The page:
Wow, it's been a while since I've shown my face here. I'm sorry for my general blogosphere scarcity, but I would be remiss if I didn't tell you to expect more of the same. As the holidays descend with alarming quickness (can it really be Thanksgiving next week?), and all of my belongings seems to be breaking down or requiring extra attention (do I own them or do they own me???), and the prospect of a few weekend outings loom large in my future, I can say with pretty good authority that you probably won't be seeing a good deal of me until, perhaps, after Christmas.
However, this is not an official hiatus notice, just a perhaps unnecessary heads up. If I do manage to crop up, I promise I'll have a book review or few for you as we approach the end of the year whenever I can reasonably manage it (AKA whenever I reasonably feel like it), as I am a good few behind. As a matter of fact, I quite intend to have one for you today.
A while back I read a great review of Black Angels by Linda Beatrice Brown by Susan at Bloggin' 'Bout Books. So great, in fact, that instead of simply adding it to my wish list and moving on as is my typical practice (sorry, bloggers!), I actually commented that I would be adding it to my wish list. In due course, Susan gave my name to Stacey at Penguin Young Readers, and I found myself in possession of a review copy. (Oh FTC, I hope you're "listening"!). So thanks to Susan and Stacey, and now on with the review!
Black Angels is a historical fiction account of three children who for various reasons find themselves lost and alone during the waning days of the American Civil War. First Brown introduces us to Luke, an 11-year-old slave running away to meet other runaways whose goal is to head north and fight for the Union. Then we meet Daylily, a nine-year-old slave girl, alone in the woods having witnessed an act of unspeakable violence. Finally we meet 7-year-old white Caswell, who is fleeing his burning home in search of his probably-dead mother. After their first rainy night alone, the three find each other in the morning, and figuring that without each other they will be totally alone, they form an unlikely trio and determine to head north to safety, or so they hope.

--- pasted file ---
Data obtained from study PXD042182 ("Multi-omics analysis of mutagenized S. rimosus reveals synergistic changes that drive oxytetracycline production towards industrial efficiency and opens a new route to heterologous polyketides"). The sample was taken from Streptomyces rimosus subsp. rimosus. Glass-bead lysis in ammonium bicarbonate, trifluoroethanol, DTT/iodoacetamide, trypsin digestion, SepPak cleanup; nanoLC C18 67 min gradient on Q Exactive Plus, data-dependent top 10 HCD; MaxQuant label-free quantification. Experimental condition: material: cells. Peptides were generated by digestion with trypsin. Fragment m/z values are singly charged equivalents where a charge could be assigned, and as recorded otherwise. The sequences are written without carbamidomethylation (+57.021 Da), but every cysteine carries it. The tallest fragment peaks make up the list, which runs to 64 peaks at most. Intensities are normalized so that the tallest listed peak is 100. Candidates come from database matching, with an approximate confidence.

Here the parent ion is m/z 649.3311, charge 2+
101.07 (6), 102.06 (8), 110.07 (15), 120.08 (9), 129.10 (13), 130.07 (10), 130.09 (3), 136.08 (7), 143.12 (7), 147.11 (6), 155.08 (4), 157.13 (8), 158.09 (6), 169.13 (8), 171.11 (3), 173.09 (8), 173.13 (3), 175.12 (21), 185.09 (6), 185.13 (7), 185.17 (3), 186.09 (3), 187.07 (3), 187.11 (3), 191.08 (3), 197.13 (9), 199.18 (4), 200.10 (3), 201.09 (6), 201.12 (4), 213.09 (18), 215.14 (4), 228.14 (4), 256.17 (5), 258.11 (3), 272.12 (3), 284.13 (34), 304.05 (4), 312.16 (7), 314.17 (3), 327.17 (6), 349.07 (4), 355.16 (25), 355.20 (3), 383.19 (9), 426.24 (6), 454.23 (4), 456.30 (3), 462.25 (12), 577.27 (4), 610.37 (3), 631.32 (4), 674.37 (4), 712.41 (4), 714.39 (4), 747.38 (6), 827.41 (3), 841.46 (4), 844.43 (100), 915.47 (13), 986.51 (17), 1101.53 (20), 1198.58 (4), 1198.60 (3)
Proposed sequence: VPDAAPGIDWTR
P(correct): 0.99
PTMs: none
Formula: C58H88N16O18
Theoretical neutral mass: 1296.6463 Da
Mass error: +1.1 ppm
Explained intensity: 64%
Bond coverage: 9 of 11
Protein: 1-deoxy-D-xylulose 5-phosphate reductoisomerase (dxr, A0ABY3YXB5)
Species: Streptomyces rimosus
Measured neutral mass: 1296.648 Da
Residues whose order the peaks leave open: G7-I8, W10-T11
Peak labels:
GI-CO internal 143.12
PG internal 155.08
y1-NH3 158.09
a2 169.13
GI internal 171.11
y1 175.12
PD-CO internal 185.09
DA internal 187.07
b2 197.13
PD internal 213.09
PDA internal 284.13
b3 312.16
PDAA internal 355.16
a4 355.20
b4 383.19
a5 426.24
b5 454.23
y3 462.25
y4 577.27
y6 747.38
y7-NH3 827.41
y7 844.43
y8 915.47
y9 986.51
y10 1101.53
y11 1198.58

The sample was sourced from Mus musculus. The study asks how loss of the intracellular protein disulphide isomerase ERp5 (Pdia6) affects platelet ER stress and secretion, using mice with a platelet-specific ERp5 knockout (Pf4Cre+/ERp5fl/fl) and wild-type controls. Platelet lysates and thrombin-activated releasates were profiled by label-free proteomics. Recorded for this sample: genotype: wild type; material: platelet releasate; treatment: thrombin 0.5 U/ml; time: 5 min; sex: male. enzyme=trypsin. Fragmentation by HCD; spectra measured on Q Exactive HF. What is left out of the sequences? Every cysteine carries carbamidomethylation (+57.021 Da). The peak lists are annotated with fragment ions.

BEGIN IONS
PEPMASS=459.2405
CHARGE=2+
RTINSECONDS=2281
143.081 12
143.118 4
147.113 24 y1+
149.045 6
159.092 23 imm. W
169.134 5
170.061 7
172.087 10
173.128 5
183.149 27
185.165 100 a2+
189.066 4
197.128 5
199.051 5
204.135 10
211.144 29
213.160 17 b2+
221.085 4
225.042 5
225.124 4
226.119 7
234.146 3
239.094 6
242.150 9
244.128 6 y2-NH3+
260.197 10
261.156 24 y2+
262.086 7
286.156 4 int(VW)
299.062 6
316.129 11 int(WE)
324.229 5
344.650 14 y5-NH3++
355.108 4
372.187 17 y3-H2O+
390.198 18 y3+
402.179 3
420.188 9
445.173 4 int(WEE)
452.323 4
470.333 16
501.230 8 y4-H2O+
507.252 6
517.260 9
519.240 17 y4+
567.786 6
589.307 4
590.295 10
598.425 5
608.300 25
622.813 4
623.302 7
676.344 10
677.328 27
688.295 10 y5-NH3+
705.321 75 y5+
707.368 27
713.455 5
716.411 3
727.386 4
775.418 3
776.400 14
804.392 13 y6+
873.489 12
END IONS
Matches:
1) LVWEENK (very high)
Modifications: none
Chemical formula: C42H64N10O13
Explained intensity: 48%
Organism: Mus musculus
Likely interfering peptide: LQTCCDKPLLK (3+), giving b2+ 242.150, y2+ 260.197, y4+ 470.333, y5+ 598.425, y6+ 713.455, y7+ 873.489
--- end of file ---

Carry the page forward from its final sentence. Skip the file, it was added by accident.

When the ragtag trio, in a moment of desperate need, happen upon a mysterious Indian woman, their paths are changed in more ways then one. She feeds them, clothes them, and seems to know the vast potential that lies inside each of "her" children. As the war drags on into its final days, her wisdom and love will prove even more invaluable than her provision.
Black Angels is a captivating tale of three children who become the forerunners of the many people who have helped heal our nation from years of hatred and prejudice. It teaches the timeless lessons that there are bonds much deeper than blood or color, that we are all essentially the same, and that love gives us the power to overcome in a world that doesn't always understand. It offers younger readers an unflinching but not overpowering glimpse of the Civil War and the miserable years of slavery and the extreme racism that continued long after the war had ended, but at the same time it employs its characters to show readers how wrong it all was and give them hope for our nation's and even humanity's future.
My one complaint would be that the book occasionally dabbles in preachiness, but the instances are few and don't take much away from the book, and for that matter, might not even be so noticeable depending upon the age of the reader. Other than that, Black Angels is a big hearted, beautifully crafted tale of the American Civil War, and I'd wholeheartedly recommend it to historical fiction fans both young and old.